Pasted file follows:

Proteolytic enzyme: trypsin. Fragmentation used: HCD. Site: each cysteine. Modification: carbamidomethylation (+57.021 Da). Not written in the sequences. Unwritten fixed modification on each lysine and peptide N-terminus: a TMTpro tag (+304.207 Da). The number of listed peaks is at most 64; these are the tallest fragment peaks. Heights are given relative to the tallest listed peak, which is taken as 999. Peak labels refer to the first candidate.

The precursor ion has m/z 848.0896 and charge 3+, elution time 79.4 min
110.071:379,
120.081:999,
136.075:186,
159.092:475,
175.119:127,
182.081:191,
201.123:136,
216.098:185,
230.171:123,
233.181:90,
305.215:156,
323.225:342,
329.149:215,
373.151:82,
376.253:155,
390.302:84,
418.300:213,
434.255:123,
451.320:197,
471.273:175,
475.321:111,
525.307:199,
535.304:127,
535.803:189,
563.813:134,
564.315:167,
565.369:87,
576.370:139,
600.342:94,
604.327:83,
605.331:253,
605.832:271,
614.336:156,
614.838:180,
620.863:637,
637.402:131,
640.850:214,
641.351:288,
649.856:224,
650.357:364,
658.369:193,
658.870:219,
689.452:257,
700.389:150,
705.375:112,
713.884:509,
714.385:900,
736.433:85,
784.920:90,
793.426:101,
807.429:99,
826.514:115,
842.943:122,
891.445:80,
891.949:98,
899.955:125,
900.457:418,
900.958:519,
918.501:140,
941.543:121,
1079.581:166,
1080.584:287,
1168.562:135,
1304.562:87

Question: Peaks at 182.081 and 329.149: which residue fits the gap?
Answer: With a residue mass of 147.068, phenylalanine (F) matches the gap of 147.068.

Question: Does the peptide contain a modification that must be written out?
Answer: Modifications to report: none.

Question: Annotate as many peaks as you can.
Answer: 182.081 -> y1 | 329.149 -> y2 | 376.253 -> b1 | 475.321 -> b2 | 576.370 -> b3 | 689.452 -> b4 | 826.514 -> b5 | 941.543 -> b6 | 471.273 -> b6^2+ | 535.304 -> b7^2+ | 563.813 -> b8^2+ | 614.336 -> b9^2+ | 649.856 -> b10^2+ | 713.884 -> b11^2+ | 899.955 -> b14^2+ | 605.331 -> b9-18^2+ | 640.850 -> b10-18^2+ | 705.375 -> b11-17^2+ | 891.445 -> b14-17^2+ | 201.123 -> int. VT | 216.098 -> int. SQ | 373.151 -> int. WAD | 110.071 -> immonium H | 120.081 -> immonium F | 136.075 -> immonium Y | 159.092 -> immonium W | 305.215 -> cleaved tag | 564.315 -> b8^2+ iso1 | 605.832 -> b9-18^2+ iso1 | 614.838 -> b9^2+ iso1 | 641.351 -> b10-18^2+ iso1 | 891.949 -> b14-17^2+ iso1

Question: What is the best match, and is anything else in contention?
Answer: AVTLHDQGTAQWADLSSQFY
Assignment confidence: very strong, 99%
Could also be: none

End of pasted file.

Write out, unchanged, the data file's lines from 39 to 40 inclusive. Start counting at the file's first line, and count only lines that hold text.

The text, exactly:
640.850:214,
641.351:288,